The tomatoes were just the beginning. I’ve done a lot more in the last two weeks. I’ll show you in another installment, since this one’s running long — much like the increasing daylight as we rush toward another summer solstice.
I admit it’s not my best photograph, but I think it manages to convey the effect achieved by a mature specimen of this perennial Wild Indigo. It’s a naturally occurring hybrid between Baptisia alba and B. australis, and was discovered by Rob Gardner, a former curator at the North Carolina Botanical Garden (NCBG).
In 1996, the NCBG and Niche Gardens introduced this lovely perennial to the gardening public. The specimen in the photo above has been growing in my front flower bed for about ten years now. Every year, it produces more bloom spikes. The Niche Garden folks say that when this perennial is truly happy, it can produce as many as 50 blooming stalks.
I suspect mine doesn’t bloom quite that much because it’s receiving too much shade from a nearby ever-expanding Southern Magnolia, and because my naturally fertile soil is probably not as lean as this prairie-habitat-loving native prefers.
My Baptisias bloom spectacularly for about three weeks, blending seamlessly with the purple-leaved Loropetalum, and the bright pink-flowering Weigela behind it.
The Rob Gardner/Niche Gardens team also introduced another Baptisia hybrid — Carolina Moonlight — that produces soft yellow flowers. It’s on my must-get list — just as soon as I figure out the perfect spot for it.
Wild Indigos require careful placement by Piedmont gardeners. Heavy clay soils should be amended to offer excellent drainage. These plants don’t appreciate being moved, so you need to be certain you’ve sited them correctly on the first try. But if you give them what they need — excellent drainage, lean soil, and full sun — you will be rewarded with a near-month of springtime gorgeousness.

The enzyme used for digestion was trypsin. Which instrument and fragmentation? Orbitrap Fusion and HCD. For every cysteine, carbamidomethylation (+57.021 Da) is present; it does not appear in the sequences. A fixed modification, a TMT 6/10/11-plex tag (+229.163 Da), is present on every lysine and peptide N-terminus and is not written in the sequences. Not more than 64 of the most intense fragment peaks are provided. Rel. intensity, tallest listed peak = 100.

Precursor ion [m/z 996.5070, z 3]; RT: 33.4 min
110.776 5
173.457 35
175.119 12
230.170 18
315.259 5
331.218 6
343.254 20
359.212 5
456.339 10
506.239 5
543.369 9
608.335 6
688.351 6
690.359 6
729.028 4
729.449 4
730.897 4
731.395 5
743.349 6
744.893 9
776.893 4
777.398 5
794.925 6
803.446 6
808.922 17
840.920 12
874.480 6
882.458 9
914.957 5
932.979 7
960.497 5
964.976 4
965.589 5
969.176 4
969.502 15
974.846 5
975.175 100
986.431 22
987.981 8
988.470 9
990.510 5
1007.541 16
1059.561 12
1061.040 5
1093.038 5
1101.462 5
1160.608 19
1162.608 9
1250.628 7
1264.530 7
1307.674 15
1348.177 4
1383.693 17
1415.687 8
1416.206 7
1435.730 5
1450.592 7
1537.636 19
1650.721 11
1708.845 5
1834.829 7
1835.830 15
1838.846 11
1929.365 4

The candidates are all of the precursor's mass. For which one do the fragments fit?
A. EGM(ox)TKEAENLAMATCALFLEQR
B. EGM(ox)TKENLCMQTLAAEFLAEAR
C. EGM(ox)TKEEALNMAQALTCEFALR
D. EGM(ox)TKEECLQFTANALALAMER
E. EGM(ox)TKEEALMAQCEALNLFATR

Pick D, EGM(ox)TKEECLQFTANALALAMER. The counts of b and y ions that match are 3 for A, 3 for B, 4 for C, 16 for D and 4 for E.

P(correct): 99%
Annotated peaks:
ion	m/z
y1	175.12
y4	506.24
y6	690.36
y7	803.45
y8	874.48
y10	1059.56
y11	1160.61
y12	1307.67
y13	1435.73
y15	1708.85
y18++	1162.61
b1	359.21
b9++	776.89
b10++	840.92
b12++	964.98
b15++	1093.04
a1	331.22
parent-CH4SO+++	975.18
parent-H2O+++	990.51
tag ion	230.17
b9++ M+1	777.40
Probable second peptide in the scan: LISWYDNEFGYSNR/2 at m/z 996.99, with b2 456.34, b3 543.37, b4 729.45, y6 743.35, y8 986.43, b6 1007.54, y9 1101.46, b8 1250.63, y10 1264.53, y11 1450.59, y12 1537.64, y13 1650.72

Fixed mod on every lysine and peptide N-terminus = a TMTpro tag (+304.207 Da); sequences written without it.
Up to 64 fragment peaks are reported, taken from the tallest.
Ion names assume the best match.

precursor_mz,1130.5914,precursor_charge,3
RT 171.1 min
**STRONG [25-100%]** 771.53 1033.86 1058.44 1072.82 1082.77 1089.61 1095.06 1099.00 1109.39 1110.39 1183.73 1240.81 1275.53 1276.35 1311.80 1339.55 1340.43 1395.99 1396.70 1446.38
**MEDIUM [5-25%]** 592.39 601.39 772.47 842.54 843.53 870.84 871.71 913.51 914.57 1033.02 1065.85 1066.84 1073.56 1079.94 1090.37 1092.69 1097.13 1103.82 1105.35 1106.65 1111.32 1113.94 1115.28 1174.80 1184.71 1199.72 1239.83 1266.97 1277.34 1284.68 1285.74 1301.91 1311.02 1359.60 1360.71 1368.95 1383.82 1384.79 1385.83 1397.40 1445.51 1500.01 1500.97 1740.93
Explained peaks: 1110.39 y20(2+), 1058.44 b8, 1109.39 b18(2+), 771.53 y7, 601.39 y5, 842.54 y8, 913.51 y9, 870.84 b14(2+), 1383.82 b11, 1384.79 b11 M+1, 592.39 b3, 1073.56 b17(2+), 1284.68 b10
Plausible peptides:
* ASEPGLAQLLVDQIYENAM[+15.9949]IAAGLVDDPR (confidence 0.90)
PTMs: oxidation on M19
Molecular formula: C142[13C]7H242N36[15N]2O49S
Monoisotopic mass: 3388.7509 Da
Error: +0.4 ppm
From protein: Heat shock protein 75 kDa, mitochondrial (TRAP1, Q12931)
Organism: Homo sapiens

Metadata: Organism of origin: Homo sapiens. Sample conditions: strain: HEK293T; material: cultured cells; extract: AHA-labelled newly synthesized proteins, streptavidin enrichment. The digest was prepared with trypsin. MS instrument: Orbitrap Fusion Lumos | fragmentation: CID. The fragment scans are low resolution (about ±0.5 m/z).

I took this photo yesterday morning. It’s a nice little scene just off my entry walk, and — if I do say so myself — it’s gosh-darn pretty. Of course, if you looked to the right or left of this picturesque scene, you’d see the weeds plotting their final conquest of that side of the entry.
But I’ve no time to worry about weeds in the ornamental beds right now. I’m up to my aching muscles in the annual big push to get the summer vegetable garden planted.
Yes, I’m behind. What else is new?
- For the first time in several years, we have a successful and productive spring vegetable garden, so we spent a lot of time weeding and mulching those beds as the veggies attained maturity. I’ve also been feeding them with a dilute fish emulsion/seaweed mixture to keep them happy, and they are, which is why I’m picking spring vegetables every other day. Our spring salads melt in our mouths. Lightly steamed Sugar Ann Snap Peas are unspeakably delicious. The results are worth our efforts, no doubt about it.
- However, this has put preparations for the summer beds behind. We’ve now managed to get the two beds designated for tomatoes weeded, compost added, trellis built and erected, and — since yesterday — planted. That’s 16 too-tall tomato plants plus 8 basil plants. Today’s chore list starts with mulching the tomato beds before tonight’s predicted rains.